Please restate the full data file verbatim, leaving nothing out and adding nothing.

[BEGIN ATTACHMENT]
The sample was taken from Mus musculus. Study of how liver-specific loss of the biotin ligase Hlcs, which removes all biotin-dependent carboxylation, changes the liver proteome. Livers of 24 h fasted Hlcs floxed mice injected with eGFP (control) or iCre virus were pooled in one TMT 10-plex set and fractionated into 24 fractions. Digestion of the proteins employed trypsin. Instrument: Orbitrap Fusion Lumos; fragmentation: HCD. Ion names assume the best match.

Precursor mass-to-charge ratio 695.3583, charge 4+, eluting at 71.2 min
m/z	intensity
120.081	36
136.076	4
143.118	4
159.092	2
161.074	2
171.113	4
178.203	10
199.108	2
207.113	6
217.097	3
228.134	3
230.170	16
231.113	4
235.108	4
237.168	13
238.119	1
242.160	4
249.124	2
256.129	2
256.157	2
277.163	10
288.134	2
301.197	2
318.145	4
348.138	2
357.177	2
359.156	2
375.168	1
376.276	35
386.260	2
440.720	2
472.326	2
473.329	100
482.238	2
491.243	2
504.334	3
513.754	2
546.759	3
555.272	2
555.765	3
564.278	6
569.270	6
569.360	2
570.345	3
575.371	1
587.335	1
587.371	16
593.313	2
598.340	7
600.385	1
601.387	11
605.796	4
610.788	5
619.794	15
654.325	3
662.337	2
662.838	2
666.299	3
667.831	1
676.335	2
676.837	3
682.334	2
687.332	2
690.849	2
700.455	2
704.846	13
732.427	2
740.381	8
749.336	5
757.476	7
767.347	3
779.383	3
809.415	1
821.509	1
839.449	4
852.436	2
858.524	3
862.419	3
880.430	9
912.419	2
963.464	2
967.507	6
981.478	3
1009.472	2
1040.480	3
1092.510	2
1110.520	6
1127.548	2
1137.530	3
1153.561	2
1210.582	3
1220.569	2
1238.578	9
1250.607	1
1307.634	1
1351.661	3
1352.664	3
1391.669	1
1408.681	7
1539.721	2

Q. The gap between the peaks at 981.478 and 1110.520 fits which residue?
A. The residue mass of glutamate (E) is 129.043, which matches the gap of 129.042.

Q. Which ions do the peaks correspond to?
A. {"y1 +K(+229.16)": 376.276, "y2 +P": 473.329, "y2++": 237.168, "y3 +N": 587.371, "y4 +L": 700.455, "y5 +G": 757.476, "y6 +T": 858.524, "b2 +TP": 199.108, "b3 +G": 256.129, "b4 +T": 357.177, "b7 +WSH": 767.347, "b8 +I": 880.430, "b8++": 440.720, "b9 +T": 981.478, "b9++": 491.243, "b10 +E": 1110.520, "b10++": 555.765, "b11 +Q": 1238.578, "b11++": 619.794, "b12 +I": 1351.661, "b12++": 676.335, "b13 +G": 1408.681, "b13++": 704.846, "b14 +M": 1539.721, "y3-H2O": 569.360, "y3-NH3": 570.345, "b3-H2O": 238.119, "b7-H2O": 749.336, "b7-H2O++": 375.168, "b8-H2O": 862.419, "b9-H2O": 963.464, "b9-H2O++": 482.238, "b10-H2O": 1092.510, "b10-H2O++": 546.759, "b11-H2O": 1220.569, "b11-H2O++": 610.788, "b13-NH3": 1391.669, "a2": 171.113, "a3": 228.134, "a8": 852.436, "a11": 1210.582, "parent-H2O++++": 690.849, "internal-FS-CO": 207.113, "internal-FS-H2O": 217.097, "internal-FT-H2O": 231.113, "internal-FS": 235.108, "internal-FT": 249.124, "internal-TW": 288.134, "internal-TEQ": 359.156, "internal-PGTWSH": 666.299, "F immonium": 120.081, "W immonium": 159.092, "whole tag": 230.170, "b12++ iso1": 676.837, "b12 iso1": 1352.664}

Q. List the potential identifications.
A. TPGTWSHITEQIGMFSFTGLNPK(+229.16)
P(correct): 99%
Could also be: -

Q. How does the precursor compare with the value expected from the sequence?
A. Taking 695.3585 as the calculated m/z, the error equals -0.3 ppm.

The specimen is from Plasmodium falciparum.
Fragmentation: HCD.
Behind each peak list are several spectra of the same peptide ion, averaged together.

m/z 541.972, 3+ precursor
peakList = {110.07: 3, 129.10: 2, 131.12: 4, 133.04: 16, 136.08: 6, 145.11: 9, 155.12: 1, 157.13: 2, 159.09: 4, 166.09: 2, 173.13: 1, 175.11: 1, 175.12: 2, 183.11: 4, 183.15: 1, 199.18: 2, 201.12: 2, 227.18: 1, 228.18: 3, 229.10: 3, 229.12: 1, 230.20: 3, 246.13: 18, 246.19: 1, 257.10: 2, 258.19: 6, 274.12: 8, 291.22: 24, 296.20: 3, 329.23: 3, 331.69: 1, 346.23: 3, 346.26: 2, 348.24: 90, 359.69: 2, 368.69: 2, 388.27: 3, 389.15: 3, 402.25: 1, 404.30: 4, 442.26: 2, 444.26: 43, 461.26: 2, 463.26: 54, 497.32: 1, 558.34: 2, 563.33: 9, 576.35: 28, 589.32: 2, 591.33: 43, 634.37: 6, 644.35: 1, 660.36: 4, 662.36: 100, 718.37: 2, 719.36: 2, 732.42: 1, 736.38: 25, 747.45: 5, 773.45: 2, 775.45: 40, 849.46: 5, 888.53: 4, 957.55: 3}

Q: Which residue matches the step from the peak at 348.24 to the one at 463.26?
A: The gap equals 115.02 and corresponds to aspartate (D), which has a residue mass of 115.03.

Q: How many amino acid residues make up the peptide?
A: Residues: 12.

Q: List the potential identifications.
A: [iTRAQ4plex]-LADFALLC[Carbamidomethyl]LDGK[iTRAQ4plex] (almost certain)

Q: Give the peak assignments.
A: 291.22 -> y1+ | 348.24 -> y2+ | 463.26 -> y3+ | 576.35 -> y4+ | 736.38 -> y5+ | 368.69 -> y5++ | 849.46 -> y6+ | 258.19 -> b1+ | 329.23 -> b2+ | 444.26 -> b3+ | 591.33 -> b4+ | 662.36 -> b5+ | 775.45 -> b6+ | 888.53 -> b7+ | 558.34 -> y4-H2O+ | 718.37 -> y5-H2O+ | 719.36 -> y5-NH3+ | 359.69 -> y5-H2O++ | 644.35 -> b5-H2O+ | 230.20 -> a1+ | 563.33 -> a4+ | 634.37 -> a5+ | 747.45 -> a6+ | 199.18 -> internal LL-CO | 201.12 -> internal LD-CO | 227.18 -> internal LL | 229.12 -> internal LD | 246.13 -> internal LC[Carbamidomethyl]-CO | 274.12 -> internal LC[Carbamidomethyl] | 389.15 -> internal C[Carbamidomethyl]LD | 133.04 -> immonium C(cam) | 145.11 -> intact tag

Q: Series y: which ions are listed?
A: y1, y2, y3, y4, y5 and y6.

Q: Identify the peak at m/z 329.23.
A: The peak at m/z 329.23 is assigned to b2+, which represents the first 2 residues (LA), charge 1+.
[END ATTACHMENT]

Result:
The sample was taken from Mus musculus. Study of how liver-specific loss of the biotin ligase Hlcs, which removes all biotin-dependent carboxylation, changes the liver proteome. Livers of 24 h fasted Hlcs floxed mice injected with eGFP (control) or iCre virus were pooled in one TMT 10-plex set and fractionated into 24 fractions. Digestion of the proteins employed trypsin. Instrument: Orbitrap Fusion Lumos; fragmentation: HCD. Ion names assume the best match.

Precursor mass-to-charge ratio 695.3583, charge 4+, eluting at 71.2 min
m/z	intensity
120.081	36
136.076	4
143.118	4
159.092	2
161.074	2
171.113	4
178.203	10
199.108	2
207.113	6
217.097	3
228.134	3
230.170	16
231.113	4
235.108	4
237.168	13
238.119	1
242.160	4
249.124	2
256.129	2
256.157	2
277.163	10
288.134	2
301.197	2
318.145	4
348.138	2
357.177	2
359.156	2
375.168	1
376.276	35
386.260	2
440.720	2
472.326	2
473.329	100
482.238	2
491.243	2
504.334	3
513.754	2
546.759	3
555.272	2
555.765	3
564.278	6
569.270	6
569.360	2
570.345	3
575.371	1
587.335	1
587.371	16
593.313	2
598.340	7
600.385	1
601.387	11
605.796	4
610.788	5
619.794	15
654.325	3
662.337	2
662.838	2
666.299	3
667.831	1
676.335	2
676.837	3
682.334	2
687.332	2
690.849	2
700.455	2
704.846	13
732.427	2
740.381	8
749.336	5
757.476	7
767.347	3
779.383	3
809.415	1
821.509	1
839.449	4
852.436	2
858.524	3
862.419	3
880.430	9
912.419	2
963.464	2
967.507	6
981.478	3
1009.472	2
1040.480	3
1092.510	2
1110.520	6
1127.548	2
1137.530	3
1153.561	2
1210.582	3
1220.569	2
1238.578	9
1250.607	1
1307.634	1
1351.661	3
1352.664	3
1391.669	1
1408.681	7
1539.721	2

Q. The gap between the peaks at 981.478 and 1110.520 fits which residue?
A. The residue mass of glutamate (E) is 129.043, which matches the gap of 129.042.

Q. Which ions do the peaks correspond to?
A. {"y1 +K(+229.16)": 376.276, "y2 +P": 473.329, "y2++": 237.168, "y3 +N": 587.371, "y4 +L": 700.455, "y5 +G": 757.476, "y6 +T": 858.524, "b2 +TP": 199.108, "b3 +G": 256.129, "b4 +T": 357.177, "b7 +WSH": 767.347, "b8 +I": 880.430, "b8++": 440.720, "b9 +T": 981.478, "b9++": 491.243, "b10 +E": 1110.520, "b10++": 555.765, "b11 +Q": 1238.578, "b11++": 619.794, "b12 +I": 1351.661, "b12++": 676.335, "b13 +G": 1408.681, "b13++": 704.846, "b14 +M": 1539.721, "y3-H2O": 569.360, "y3-NH3": 570.345, "b3-H2O": 238.119, "b7-H2O": 749.336, "b7-H2O++": 375.168, "b8-H2O": 862.419, "b9-H2O": 963.464, "b9-H2O++": 482.238, "b10-H2O": 1092.510, "b10-H2O++": 546.759, "b11-H2O": 1220.569, "b11-H2O++": 610.788, "b13-NH3": 1391.669, "a2": 171.113, "a3": 228.134, "a8": 852.436, "a11": 1210.582, "parent-H2O++++": 690.849, "internal-FS-CO": 207.113, "internal-FS-H2O": 217.097, "internal-FT-H2O": 231.113, "internal-FS": 235.108, "internal-FT": 249.124, "internal-TW": 288.134, "internal-TEQ": 359.156, "internal-PGTWSH": 666.299, "F immonium": 120.081, "W immonium": 159.092, "whole tag": 230.170, "b12++ iso1": 676.837, "b12 iso1": 1352.664}

Q. List the potential identifications.
A. TPGTWSHITEQIGMFSFTGLNPK(+229.16)
P(correct): 99%
Could also be: -

Q. How does the precursor compare with the value expected from the sequence?
A. Taking 695.3585 as the calculated m/z, the error equals -0.3 ppm.

The specimen is from Plasmodium falciparum.
Fragmentation: HCD.
Behind each peak list are several spectra of the same peptide ion, averaged together.

m/z 541.972, 3+ precursor
peakList = {110.07: 3, 129.10: 2, 131.12: 4, 133.04: 16, 136.08: 6, 145.11: 9, 155.12: 1, 157.13: 2, 159.09: 4, 166.09: 2, 173.13: 1, 175.11: 1, 175.12: 2, 183.11: 4, 183.15: 1, 199.18: 2, 201.12: 2, 227.18: 1, 228.18: 3, 229.10: 3, 229.12: 1, 230.20: 3, 246.13: 18, 246.19: 1, 257.10: 2, 258.19: 6, 274.12: 8, 291.22: 24, 296.20: 3, 329.23: 3, 331.69: 1, 346.23: 3, 346.26: 2, 348.24: 90, 359.69: 2, 368.69: 2, 388.27: 3, 389.15: 3, 402.25: 1, 404.30: 4, 442.26: 2, 444.26: 43, 461.26: 2, 463.26: 54, 497.32: 1, 558.34: 2, 563.33: 9, 576.35: 28, 589.32: 2, 591.33: 43, 634.37: 6, 644.35: 1, 660.36: 4, 662.36: 100, 718.37: 2, 719.36: 2, 732.42: 1, 736.38: 25, 747.45: 5, 773.45: 2, 775.45: 40, 849.46: 5, 888.53: 4, 957.55: 3}

Q: Which residue matches the step from the peak at 348.24 to the one at 463.26?
A: The gap equals 115.02 and corresponds to aspartate (D), which has a residue mass of 115.03.

Q: How many amino acid residues make up the peptide?
A: Residues: 12.

Q: List the potential identifications.
A: [iTRAQ4plex]-LADFALLC[Carbamidomethyl]LDGK[iTRAQ4plex] (almost certain)

Q: Give the peak assignments.
A: 291.22 -> y1+ | 348.24 -> y2+ | 463.26 -> y3+ | 576.35 -> y4+ | 736.38 -> y5+ | 368.69 -> y5++ | 849.46 -> y6+ | 258.19 -> b1+ | 329.23 -> b2+ | 444.26 -> b3+ | 591.33 -> b4+ | 662.36 -> b5+ | 775.45 -> b6+ | 888.53 -> b7+ | 558.34 -> y4-H2O+ | 718.37 -> y5-H2O+ | 719.36 -> y5-NH3+ | 359.69 -> y5-H2O++ | 644.35 -> b5-H2O+ | 230.20 -> a1+ | 563.33 -> a4+ | 634.37 -> a5+ | 747.45 -> a6+ | 199.18 -> internal LL-CO | 201.12 -> internal LD-CO | 227.18 -> internal LL | 229.12 -> internal LD | 246.13 -> internal LC[Carbamidomethyl]-CO | 274.12 -> internal LC[Carbamidomethyl] | 389.15 -> internal C[Carbamidomethyl]LD | 133.04 -> immonium C(cam) | 145.11 -> intact tag

Q: Series y: which ions are listed?
A: y1, y2, y3, y4, y5 and y6.

Q: Identify the peak at m/z 329.23.
A: The peak at m/z 329.23 is assigned to b2+, which represents the first 2 residues (LA), charge 1+.